Editors: David Delgado Shorter, Kim TallBear
Authors: David Delgado Shorter, Kim TallBear, Sonya Atalay, William Lempert, Rebecca Charbonneau, David Uahikeaikalei‘ohu Maile, Fantasia Painter, Suzanne Kite
Status: Published in the AICRJ (closed access)
Astronomers have long sought to answer the question, “are we alone?” But, how can we effectively and ethically search for extraterrestrial life, when contact among “intelligent” groups and species on Earth has such a disastrous history? The American Indian Culture and Research Journal (AICRJ) released a special volume in December 2021 focused on astronomy and space sciences, especially the Search for Extraterrestrial Intelligence (SETI). Many of the authors also took part in a Zoom webinar in February 2022 to discuss their work. The volume was inspired by four of the authors’ experiences as the Indigenous Studies Working Group reporting to Breakthrough Listen (BL), a major SETI collaboration. BL posed the question, “What would you most want SETI scientists to know about potentially making contact [with extraterrestrial life]?”
The Indigenous Studies Working Group Statement
In May of 2018, Sonya Atalay, William Lempert, David Shorter, and Kim TallBear shared their response to this question. All four are involved in academic work involving indigenous studies, while only Atalay and TallBear are themselves members of indigenous communities. Focusing on BL’s self-description and website, the working group analyzed the ethics of ongoing SETI research. They expressed concern regarding BL’s lack of discussion of the ethics and protocols for contact. They also note the complexity of terms often used in SETI, like “advanced civilizations” and “intelligence,” which are both very contextual and subjective concepts. Ultimately, the working group recommended the creation of a statement of goals and best practices for SETI/contact. Such a statement would include:
- an emphasis on technology rather than intelligence
- why contact matters
- contact methods used and their possible risks to extraterrestrial (ET) life
- an acknowledgement that life elsewhere may be very different than on Earth
- an acknowledgement that intelligence and advancement cannot be objectively measured
- whether ET life has the right to refuse contact
Atalay also emphasized that intent does not equal impact, and avoiding harm must be a priority, and Lempert discussed the history of violence in “contact” scenarios on Earth which resulted in violence and colonialism.
“Most of what can be developed in the name of science can also be used in the name of militarization.” – David Shorter
Shorter’s piece On the Frontier of Redefining “Intelligent Life” in Settler Science discussed the language of SETI, in the context of the terms’ histories in colonialist endeavors. NASA’s High Resolution Microwave Survey, a major SETI observing program which was canceled only a year after its start, launched intentionally on the 500th anniversary of Columbus’ arrival in America in 1492, signifying the colonialist motivations behind space exploration. The constant use of terms like frontier, pioneer, and even manifest destiny in these fields harkens back to a violent past. By using these terms in the context of positive progress, SETI implies that this colonialism is a good thing and a goal to aspire to in space. Ultimately, SETI scientists must look beyond our anthropocentric and Eurocentric notions of “intelligence,” “advancement,” and even “life” in order to realistically and ethically search for extraterrestrial life. Intelligence can be measured in many different ways, none of which are objective, and advancement on one axis does not mean advancement in all aspects of society.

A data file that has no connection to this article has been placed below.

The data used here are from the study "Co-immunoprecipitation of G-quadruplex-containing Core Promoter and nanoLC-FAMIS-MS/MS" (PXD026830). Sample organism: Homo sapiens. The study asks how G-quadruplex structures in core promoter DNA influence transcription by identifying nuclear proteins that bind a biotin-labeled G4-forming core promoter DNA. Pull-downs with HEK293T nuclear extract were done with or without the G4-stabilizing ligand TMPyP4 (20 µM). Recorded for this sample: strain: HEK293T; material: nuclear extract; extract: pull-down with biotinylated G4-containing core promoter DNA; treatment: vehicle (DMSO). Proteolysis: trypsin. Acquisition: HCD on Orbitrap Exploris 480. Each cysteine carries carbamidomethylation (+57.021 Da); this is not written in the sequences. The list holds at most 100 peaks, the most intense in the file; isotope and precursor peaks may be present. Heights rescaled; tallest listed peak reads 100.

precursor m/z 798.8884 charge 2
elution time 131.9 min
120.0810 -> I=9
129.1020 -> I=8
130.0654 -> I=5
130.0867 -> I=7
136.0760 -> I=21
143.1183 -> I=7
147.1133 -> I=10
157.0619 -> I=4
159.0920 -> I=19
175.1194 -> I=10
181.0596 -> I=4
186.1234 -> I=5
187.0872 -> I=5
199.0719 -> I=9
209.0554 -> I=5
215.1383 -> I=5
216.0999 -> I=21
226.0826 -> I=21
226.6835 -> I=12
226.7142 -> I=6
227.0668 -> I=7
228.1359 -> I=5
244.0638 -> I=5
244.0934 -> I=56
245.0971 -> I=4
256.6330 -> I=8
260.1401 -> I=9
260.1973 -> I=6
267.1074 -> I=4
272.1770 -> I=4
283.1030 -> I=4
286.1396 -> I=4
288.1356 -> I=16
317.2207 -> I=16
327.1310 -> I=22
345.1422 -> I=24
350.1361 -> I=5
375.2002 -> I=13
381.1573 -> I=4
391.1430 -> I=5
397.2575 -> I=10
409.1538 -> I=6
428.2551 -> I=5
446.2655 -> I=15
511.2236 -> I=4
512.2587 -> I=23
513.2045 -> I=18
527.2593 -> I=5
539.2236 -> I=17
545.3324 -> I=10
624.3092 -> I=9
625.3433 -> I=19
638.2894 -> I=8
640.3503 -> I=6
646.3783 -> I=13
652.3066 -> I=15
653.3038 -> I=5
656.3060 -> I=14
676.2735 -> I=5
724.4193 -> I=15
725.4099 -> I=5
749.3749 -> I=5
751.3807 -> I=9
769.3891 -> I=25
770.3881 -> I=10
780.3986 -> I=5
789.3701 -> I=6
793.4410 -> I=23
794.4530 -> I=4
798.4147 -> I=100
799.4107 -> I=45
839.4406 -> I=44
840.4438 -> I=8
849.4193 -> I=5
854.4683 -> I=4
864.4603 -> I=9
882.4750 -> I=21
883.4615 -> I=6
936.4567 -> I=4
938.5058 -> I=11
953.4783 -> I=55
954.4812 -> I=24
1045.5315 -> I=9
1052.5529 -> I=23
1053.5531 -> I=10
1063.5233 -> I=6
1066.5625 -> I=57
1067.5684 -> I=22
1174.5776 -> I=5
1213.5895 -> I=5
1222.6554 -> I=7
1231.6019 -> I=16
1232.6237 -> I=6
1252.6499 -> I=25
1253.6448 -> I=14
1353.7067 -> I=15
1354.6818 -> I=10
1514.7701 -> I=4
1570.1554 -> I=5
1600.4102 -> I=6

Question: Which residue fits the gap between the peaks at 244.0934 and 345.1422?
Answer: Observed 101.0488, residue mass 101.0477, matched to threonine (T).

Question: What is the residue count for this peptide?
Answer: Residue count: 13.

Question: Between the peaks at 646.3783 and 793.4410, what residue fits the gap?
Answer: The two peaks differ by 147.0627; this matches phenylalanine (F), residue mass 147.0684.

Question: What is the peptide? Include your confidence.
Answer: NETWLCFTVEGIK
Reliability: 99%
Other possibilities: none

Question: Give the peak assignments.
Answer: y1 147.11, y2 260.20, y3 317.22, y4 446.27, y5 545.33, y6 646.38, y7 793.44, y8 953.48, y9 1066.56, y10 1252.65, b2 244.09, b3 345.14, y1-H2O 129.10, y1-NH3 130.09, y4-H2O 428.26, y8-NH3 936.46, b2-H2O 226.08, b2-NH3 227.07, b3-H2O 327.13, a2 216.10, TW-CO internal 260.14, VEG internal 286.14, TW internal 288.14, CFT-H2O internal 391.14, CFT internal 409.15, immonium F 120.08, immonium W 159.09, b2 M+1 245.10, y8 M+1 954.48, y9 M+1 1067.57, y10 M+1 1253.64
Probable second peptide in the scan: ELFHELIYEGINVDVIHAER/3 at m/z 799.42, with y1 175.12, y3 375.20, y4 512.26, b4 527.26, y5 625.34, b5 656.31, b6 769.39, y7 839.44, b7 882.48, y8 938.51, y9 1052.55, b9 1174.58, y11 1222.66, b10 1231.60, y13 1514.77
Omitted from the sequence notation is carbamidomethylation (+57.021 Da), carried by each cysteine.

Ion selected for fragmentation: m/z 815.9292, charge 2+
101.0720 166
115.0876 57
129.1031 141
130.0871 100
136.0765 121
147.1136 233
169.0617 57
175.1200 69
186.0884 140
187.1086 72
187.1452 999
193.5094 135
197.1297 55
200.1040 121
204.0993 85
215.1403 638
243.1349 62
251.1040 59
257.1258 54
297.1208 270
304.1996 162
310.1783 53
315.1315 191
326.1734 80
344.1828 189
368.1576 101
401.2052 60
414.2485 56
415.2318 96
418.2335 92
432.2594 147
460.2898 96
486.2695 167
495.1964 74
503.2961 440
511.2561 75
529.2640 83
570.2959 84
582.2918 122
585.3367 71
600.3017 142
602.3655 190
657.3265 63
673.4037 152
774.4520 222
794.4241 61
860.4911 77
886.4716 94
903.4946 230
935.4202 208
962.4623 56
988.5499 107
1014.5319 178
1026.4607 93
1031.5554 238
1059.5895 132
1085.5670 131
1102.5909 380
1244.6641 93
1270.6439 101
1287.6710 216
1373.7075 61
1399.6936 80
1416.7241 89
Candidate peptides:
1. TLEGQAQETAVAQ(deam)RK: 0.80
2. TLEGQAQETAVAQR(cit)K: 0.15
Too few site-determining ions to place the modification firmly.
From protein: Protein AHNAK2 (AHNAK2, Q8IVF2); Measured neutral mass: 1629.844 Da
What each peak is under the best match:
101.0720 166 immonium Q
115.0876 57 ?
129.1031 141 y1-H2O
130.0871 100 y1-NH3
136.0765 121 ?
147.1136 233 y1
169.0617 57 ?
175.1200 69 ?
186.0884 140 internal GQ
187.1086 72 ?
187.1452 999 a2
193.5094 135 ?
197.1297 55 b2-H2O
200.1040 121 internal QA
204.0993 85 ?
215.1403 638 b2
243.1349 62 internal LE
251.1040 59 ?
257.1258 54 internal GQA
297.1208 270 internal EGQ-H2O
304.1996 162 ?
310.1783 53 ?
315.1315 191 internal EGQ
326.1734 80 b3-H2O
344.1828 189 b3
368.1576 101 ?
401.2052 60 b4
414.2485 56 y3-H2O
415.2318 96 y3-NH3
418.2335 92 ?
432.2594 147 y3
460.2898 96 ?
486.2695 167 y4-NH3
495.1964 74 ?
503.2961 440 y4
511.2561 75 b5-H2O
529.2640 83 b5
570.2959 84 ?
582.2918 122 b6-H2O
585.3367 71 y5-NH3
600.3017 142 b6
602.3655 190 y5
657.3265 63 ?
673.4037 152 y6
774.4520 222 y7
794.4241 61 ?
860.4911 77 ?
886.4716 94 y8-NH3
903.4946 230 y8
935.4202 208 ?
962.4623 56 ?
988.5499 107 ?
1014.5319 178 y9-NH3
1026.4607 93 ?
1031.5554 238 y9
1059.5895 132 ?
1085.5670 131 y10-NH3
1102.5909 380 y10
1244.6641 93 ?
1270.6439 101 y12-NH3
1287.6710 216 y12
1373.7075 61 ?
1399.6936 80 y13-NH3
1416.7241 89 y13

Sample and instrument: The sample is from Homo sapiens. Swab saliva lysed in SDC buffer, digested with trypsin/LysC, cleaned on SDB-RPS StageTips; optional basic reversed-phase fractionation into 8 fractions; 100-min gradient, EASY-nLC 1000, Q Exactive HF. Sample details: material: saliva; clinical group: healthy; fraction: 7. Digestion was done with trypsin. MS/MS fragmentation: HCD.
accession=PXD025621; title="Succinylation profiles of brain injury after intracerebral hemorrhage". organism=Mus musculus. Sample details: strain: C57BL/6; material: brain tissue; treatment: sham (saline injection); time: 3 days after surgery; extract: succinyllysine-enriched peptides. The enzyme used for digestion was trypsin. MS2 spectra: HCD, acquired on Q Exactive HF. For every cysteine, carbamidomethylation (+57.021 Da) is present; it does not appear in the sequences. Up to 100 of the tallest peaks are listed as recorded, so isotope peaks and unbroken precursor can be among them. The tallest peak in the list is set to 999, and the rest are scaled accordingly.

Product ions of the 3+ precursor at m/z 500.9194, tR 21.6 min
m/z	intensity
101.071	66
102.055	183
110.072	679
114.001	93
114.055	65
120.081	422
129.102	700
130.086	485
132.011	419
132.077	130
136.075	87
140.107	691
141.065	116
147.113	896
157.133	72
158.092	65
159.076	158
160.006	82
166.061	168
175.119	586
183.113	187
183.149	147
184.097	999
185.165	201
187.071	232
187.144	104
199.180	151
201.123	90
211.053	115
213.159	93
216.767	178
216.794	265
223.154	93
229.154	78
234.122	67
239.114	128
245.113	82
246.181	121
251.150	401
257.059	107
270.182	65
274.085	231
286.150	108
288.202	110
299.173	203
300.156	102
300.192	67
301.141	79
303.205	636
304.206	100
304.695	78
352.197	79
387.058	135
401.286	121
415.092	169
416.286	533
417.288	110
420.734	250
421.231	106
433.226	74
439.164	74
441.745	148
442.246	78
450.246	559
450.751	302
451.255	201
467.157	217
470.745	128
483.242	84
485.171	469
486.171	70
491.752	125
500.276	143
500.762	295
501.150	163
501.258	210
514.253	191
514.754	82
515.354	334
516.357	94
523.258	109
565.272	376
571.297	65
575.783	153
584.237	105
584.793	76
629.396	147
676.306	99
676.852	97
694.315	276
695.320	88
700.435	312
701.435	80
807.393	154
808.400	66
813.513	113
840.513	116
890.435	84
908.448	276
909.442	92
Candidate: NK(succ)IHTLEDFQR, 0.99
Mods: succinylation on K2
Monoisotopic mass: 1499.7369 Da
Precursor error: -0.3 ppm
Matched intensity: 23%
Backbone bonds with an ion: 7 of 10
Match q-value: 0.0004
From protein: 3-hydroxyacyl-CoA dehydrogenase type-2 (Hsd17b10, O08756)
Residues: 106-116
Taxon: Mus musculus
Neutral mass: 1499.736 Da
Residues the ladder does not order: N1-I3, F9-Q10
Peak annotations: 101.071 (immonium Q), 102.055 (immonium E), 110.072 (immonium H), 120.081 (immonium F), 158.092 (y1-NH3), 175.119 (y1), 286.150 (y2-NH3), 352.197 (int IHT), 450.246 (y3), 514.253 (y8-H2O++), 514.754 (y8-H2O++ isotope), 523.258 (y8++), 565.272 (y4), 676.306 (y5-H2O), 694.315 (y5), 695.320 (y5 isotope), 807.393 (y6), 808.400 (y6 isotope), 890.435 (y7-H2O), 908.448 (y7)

“By directly addressing the history of colonialism, and by making good relations with the original communities and nations of our planet, we can ethically explore space and perhaps contact life on other planets.” – David Shorter
Lempert’s From Interstellar Imperialism to Celestial Wayfinding: Prime Directives and Colonial Time-Knots in SETI drew from the historical HMS Endeavour journey to measure Venus’ transit in 1769, as a striking example of how imperialism is often intertwined with science. The journey was praised for its scientific success, but the captain, James Cook, was under covert orders from the British monarchy to annex as much land as possible in the Pacific. This article emphasizes that scientific missions, whether intentionally or not, often contribute to imperialist conquest. Referencing Star Trek’s “prime directive” and the many times the crew broke that rule, Lempert explores SETI’s “prime directive” of “just listening.” For now, we are only listening, but if/when ET life is discovered, we cannot control how humanity might react/respond.